Greece steps up dispute with Macedonia by closing port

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The Independent Online
GREECE injected fresh tensions into the conflict-ridden Balkans yesterday by banning the former Yugoslav republic of Macedonia from using the Greek port of Salonika except for shipments of humanitarian aid, writes Tony Barber. The Prime Minister, Andreas Papandreou, also said that Greece was closing its consulate in Skopje, the republic's capital.

The measures are the most severe that Greece has taken against its northern neighbour in their three-year quarrel over whether the republic, an independent state since the collapse of Yugoslavia, has the right to call itself Macedonia. Greece argues that the use of the name implies a claim on the northern Greek province of Macedonia, of which Salonika is the capital.

The ban on access to Salonika is potentially devastating for the new country, which is landlocked and depends on the port for oil deliveries. Greek officials have hinted that they may take even stronger action, such as closing the Greek-Macedonian state border. They want the new country to change its name, amend its constitution to rule out territorial expansion and stop using state emblems, notably the 16-pointed Star of Vergina, that Greece says are part of its ancient heritage.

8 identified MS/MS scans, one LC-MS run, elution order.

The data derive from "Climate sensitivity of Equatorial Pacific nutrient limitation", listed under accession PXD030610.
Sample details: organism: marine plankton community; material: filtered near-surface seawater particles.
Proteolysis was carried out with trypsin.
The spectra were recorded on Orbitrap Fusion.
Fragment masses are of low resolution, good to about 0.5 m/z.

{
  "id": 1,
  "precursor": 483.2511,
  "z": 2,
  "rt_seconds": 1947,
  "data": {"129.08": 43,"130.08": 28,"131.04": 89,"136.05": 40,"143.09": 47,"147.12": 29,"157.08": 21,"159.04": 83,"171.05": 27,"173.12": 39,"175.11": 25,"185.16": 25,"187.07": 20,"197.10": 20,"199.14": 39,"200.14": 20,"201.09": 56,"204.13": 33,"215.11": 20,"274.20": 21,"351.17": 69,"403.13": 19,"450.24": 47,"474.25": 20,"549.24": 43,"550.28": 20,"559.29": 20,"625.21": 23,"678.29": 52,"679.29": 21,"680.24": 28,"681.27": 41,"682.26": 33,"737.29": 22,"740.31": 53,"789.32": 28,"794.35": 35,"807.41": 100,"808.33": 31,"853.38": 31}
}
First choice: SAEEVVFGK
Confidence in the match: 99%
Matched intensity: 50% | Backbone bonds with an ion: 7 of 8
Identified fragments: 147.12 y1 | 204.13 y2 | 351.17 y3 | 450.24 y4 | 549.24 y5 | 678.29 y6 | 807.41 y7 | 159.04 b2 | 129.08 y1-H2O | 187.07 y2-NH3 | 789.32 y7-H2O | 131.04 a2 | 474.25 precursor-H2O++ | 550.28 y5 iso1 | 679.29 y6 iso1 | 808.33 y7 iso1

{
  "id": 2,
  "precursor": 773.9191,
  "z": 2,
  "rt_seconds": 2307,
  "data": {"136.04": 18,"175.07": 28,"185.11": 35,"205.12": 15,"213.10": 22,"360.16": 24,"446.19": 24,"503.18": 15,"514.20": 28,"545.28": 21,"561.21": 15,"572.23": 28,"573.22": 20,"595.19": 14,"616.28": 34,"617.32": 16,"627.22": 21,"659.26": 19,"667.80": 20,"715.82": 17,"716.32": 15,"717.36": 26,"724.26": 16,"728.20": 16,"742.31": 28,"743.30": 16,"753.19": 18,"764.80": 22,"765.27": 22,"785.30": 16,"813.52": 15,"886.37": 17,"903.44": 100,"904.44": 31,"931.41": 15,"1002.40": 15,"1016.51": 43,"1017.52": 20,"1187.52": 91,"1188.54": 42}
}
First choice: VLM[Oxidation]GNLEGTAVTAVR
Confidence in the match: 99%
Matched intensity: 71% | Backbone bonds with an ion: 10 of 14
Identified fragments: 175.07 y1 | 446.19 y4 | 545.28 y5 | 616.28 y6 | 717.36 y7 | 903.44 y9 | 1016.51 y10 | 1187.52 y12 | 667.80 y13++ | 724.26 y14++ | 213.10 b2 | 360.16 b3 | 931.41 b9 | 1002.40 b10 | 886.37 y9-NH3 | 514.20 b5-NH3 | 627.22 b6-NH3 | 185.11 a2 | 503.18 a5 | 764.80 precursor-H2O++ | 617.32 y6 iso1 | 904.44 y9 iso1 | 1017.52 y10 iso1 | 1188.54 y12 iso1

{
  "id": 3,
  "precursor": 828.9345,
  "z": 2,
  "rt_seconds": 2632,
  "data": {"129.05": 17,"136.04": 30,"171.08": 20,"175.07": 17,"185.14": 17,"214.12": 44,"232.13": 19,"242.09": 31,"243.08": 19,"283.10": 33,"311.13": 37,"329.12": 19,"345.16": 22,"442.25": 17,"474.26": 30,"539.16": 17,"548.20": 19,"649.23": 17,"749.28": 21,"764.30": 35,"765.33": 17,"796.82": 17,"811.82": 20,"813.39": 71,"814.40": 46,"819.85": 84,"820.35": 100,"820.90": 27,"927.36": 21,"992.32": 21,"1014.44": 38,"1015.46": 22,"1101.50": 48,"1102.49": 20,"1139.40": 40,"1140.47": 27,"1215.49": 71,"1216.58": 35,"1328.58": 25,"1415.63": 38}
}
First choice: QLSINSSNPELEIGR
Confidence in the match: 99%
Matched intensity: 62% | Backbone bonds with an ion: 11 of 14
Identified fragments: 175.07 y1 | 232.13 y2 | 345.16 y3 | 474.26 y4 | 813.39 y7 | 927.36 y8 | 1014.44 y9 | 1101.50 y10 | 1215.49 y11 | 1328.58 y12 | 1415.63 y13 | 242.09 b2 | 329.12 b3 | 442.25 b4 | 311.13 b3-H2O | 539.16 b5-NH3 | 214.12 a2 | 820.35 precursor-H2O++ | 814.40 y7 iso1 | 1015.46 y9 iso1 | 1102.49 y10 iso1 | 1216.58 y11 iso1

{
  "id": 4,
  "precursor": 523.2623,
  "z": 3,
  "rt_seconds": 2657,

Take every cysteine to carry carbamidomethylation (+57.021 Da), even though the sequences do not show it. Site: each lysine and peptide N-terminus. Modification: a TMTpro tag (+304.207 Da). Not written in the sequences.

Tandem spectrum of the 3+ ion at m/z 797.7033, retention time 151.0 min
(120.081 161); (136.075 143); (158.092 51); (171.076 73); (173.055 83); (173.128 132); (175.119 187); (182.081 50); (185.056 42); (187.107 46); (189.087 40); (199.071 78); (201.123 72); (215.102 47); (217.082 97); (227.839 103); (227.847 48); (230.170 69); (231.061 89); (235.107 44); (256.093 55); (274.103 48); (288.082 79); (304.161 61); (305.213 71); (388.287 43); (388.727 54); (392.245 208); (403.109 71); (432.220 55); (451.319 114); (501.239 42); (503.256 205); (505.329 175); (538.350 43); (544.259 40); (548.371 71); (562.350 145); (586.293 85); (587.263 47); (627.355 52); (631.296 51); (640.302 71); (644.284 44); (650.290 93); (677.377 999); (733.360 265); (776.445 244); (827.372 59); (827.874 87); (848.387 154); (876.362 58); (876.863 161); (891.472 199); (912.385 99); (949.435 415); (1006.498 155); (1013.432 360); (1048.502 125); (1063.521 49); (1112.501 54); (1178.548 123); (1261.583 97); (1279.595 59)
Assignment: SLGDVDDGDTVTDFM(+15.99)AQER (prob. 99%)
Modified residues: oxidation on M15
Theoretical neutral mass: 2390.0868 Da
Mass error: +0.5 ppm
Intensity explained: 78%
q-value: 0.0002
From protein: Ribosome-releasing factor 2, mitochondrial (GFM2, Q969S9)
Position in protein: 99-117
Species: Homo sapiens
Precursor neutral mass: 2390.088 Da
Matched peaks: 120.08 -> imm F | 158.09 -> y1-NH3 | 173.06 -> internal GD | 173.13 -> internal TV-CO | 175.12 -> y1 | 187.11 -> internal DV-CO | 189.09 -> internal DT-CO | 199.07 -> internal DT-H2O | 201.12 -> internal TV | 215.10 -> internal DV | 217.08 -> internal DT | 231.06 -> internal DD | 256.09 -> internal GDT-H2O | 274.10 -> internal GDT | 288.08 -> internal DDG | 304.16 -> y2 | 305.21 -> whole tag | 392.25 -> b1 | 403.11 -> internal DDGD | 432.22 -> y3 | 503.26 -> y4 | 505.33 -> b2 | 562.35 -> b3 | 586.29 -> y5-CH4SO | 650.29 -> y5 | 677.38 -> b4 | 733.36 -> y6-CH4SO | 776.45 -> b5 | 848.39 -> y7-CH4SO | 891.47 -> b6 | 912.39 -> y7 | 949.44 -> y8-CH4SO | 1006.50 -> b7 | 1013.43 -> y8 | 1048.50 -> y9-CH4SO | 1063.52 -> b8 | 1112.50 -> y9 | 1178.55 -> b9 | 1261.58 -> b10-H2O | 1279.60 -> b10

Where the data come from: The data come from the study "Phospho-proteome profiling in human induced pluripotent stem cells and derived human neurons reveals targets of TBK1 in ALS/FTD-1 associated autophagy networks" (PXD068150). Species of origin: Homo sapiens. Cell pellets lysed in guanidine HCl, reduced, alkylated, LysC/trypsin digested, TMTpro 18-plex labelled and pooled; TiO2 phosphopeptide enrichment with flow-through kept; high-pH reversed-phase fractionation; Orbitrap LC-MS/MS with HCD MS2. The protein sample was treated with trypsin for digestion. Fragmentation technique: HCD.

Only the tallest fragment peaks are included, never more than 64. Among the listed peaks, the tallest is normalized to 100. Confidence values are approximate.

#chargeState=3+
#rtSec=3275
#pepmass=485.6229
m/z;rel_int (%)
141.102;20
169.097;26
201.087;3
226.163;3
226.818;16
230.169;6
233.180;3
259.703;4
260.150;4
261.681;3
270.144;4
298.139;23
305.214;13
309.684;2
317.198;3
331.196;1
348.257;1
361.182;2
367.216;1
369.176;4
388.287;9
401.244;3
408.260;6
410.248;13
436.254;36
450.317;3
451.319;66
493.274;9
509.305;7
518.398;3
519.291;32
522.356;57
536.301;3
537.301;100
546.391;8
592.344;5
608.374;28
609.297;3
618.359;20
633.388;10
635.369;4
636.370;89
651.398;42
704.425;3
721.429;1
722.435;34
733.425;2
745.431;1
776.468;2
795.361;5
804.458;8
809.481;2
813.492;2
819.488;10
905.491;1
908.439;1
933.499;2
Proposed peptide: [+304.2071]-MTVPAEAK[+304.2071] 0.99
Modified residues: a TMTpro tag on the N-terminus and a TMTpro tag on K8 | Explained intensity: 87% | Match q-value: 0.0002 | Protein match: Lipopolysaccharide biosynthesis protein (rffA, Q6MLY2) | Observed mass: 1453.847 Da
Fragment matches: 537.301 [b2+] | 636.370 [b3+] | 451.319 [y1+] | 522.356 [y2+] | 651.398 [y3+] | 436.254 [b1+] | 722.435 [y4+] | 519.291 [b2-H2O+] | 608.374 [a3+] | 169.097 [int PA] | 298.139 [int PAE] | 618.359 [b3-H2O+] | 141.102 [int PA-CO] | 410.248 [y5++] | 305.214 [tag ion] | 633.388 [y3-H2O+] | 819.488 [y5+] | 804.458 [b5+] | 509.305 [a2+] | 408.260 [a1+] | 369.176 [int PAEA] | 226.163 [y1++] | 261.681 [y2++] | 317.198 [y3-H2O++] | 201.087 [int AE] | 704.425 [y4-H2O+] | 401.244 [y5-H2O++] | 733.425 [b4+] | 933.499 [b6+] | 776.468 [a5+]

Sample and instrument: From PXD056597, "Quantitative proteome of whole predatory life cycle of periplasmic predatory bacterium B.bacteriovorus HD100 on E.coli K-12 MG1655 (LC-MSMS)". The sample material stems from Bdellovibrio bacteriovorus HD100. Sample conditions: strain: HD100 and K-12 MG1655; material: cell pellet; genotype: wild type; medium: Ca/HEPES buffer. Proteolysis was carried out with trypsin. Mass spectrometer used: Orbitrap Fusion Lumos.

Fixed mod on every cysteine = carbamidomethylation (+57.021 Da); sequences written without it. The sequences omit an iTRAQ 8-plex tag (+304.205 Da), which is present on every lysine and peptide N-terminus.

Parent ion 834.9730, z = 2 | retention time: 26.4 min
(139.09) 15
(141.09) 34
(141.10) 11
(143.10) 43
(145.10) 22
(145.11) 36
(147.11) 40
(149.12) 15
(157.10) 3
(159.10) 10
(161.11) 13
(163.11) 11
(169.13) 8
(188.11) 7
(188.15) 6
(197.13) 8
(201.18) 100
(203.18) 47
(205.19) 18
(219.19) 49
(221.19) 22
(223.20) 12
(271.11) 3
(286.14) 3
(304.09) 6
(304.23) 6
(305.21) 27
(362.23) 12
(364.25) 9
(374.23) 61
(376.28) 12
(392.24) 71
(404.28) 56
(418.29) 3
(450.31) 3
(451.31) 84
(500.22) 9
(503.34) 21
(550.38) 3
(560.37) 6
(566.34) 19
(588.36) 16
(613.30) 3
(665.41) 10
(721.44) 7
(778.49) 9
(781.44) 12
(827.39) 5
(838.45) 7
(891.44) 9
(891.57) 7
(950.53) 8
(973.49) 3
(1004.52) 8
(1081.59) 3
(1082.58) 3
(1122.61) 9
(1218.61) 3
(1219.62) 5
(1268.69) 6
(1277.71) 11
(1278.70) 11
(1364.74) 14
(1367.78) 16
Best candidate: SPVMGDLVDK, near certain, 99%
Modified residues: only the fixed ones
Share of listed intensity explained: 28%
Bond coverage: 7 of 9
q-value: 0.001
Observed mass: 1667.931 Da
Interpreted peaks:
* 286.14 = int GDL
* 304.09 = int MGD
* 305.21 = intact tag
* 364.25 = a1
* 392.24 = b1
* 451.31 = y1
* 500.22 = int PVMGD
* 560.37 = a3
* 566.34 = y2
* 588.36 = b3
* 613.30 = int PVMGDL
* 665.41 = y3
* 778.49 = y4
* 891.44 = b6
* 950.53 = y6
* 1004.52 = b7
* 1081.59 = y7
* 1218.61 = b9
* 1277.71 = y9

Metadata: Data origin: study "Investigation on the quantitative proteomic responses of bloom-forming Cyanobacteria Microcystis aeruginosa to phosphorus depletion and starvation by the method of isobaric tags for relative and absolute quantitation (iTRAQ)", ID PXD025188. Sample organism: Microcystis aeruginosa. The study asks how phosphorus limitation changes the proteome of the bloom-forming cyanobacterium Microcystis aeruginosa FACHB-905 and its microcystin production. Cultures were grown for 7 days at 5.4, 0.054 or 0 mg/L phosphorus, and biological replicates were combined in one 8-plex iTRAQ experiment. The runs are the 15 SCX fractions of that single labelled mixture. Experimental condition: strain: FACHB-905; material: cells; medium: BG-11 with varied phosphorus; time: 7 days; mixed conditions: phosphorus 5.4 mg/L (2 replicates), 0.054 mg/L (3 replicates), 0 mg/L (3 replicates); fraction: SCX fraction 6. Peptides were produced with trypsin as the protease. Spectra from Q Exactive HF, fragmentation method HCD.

Mr Papandreou's unexpectedly tough step could hardly have come at a more delicate moment for Greece's Western allies, which are only four days away from potential air attacks on Bosnian Serb positions around Sarajevo. Preoccupied with the Bosnian war, the US and its main Western allies had hoped that the Macedonian issue would die a quiet death after the United Nations admitted the country under the temporary name of 'the former Yugoslav republic of Macedonia'.

Mr Papandreou's Socialist government has emulated its conservative predecessor, which fell from power last October, in expressing strong criticism of Western policy in the Balkans. Greece has made great efforts to keep lines of diplomatic communication open with Serbia, and the Foreign Minister, Karolos Papoulias, visited Belgrade this week in an attempt to avert a Nato attack on the Bosnian Serbs.

He said yesterday that Greece, the current president of the European Union, might call an emergency meeting of EU foreign ministers before Nato's deadline for the removal of Serbian heavy weaponry around Sarajevo expires at midnight on Sunday. Warning that Nato could accidentally trigger war across the whole Balkans, he said: 'There is a possible danger, if not an immediate one, that (the conflict) will spread.'

One of Greece's biggest concerns is the regional role of Turkey, its Nato ally but traditional foe. Turkey has cultivated close relations with the former Yugoslav republic of Macedonia and is a loud advocate of air attacks on the Bosnian Serbs. Turkey has sent fighter planes to Italy to join in Nato's operations over Bosnia, but they had to fly around the Mediterranean because Greece barred them from its air space.

Since coming to power, Mr Papandreou has also given a higher profile to the issue of Cyprus, where Turkish troops occupied the northern half of the island in 1974. His government has held talks with Greek Cypriot leaders on forming a common 'defence space' and is pressing the case for Cyprus' admission into the EU.